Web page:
Aden, Yemen – A change in the way Yemen’s southern secessionist movement organises itself is needed, young pro-independence activists told Al Jazeera.
Since the November 30 rally – where security forces used live bullets, tear gas and water cannons to disperse protesters gathered in front of the main regional government office in the port town of Aden – tensions have continued to mount between the Yemeni government and southern secessionists.
Sporadic gunfire could be heard across the Maalla district of Aden, where the regional government headquarters is located, after pro-secession activists marched into the area from a square in nearby Khormaksar, where they had been attending an event to celebrate the anniversary of independence from British rule.
After initially being pushed back from the building, a group of protesters rushed at its main entrance, only to be repelled again by security forces using tear gas, water cannons and live bullets. Initial reports suggested that two men had been killed and seven more injured.
But this latest confrontation is unlikely to curb the cause of southern secessionists, best known as al-Hirak al-Janoubi or “Hirak”, who – since 2007 – have been agitating for an independent state drawn down the lines of the borders of the formerly separate southern and northern Yemeni states that preceded a 1990 unity pact.
The movement, made up of a loose coalition of pro-secession groups, has been undergoing something of a renaissance in recent weeks. Since October 14, as many as 5,000 people have been occupying the Al-Orod Square in central Khormaksar in a makeshift protest encampment.
On Sunday, protesters gathered at Al-Orod Square for an event billed as both a celebration of independence and an announcement of an escalation in the secessionists’ campaign to achieve independence. Sheikh Hussein bin Shuaib, a conservative religious figure who supports the secessionist cause, announced further marches, a general strike and blockades of the border between the formerly separate north and south of Yemen.
Yemen’s President Abd Rabbu Mansour Hadi, a southerner himself, expressed concern over the November 30 event and the potential unrest in the south over the coming days and weeks. He dispatched his newly appointed Defence Minister Mahmoud al-Subaihi, also a southerner, to ensure that the campaign of civil disobedience did not descend into violence.
People looked at the big leaders as people who could lead us, but after seven years nothing has happened. This will change now, at the top and on the ground.
Where in the past Hirak supporters have tended towards hyperbole, claiming they will achieve independence in short order, the rally was notable for more grounded rhetoric. There was a recognition that, to achieve its aims, the movement needs to reorganise, and that its ageing leadership has not produced the results many would have hoped for.
“People looked at the big leaders as people who could lead us,” said Mohammed al-Yazidi, a 27-year-old medical doctor who attended the November 30 rally. “But after seven years nothing has happened. This will change now, at the top and on the ground.”
Leaders such as bin Shuaib, an unlikely figurehead for a movement which prides itself on its relative liberalism, are c entral to that change. Appointed as head of the committee that oversees the organisation of the protest camp at Al-Orod – along with a similar encampment in Mukalla, another port town to the east – he has proven a surprisingly popular figure in a movement riven by internal divisions.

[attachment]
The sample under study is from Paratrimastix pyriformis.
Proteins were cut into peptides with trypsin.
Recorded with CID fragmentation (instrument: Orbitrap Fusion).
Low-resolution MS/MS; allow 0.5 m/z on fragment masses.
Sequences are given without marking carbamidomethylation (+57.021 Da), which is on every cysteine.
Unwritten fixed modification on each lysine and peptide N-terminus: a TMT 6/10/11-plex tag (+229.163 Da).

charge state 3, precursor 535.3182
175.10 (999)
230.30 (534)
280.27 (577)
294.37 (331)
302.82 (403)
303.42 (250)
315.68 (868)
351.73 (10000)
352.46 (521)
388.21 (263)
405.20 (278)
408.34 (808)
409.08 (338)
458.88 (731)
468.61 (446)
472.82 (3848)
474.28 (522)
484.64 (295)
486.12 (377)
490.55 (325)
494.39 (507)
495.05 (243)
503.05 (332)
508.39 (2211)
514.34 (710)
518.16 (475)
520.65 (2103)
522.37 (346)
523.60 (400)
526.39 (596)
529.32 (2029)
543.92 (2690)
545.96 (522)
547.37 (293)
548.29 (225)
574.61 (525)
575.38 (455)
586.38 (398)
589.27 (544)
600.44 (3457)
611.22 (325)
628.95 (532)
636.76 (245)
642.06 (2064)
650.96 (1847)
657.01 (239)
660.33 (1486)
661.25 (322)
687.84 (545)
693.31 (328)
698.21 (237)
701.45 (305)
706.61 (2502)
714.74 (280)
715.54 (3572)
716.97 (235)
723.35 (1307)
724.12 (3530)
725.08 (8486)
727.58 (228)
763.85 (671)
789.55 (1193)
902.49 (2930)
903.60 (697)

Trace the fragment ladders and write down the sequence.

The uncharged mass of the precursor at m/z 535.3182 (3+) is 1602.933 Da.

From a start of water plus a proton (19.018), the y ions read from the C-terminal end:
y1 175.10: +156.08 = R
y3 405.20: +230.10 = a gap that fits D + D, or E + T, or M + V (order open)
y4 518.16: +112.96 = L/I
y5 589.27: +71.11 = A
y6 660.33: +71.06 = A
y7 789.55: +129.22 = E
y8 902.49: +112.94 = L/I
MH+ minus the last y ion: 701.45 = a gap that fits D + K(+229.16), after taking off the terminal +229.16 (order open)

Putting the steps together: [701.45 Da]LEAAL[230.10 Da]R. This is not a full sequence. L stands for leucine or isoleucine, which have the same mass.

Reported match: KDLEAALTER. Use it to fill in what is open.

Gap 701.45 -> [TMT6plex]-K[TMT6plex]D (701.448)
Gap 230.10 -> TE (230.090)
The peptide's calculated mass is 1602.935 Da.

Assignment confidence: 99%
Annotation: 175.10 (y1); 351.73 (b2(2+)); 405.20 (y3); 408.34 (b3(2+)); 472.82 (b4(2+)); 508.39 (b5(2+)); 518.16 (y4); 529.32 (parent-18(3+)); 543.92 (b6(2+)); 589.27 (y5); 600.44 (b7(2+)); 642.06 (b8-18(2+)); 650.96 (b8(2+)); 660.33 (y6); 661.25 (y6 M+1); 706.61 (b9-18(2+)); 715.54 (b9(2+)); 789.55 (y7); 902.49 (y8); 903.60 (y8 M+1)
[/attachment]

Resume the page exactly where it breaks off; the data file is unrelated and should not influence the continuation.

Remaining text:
There is normally a proliferation of pictures of well-known pre-unification southern leaders at Hirak rallies, such as ex-president Ali Salem al-Beidh or Hassan Baoum, a revolutionary from the east of the country.
But “the leaders didn’t start Hirak”, Yazidi said. “They joined after the movement was started, and instead of improving things, they made them worse.”
Mohammed al-Himsheri, the former director general of Aden Live Television, a pro-secession television channel, was optimistic about bin Shuaib’s role in the movement.
“He’s a good man, and most people support him, but because he is not a political leader; because he doesn’t talk about politics,” Himsheri told Al Jazeera. “We need to create a new movement, to correct the path of the revolution.”
In an interview with Al Jazeera, bin Shuaib stressed that the movement was returning to its grassroots origins, and that in organising the protest camps – which resemble those set up in the north during Yemen’s 2011 Arab Spring – Hirakis had overcome “a lot of obstacles”, including internal rivalries and a lack of funding. Funding is being provided by Yemeni businessmen at home and abroad, bin Shuaib said.
But while the movement now looks more cohesive than it has in the past, it is by no means unified.
|Yemen southerners push for independence|
Scuffles broke out on the edge of a stage at Al-Orod because different groups thought that they should be allowed to appear.
When bin Shuaib instructed activists to march towards Maalla, some broke off in the direction of Crater, another district, while others headed towards the airport.
Like most secessionists, bin Shuaib has publicly committed to keeping the movement peaceful – largely because of the lessons learned during an abortive 1994 secession attempt, which was put down by northern military and tribal forces and decimated the southern economy.
But it is clear that some of the stated aims of the Al-Orod protesters, such as taking control of government buildings, are unlikely to come without further bloodshed.
The problem, Yazidi said as he jogged away from the clashes in Khormaksar, is that events like the November 30 gathering are too often hyped by Hirak’s leaders before seeing much in the way of substantive results.
“The people want something new, something more this time,” he said. “They keep hearing November 30, November 30, and now they want something to show for it.”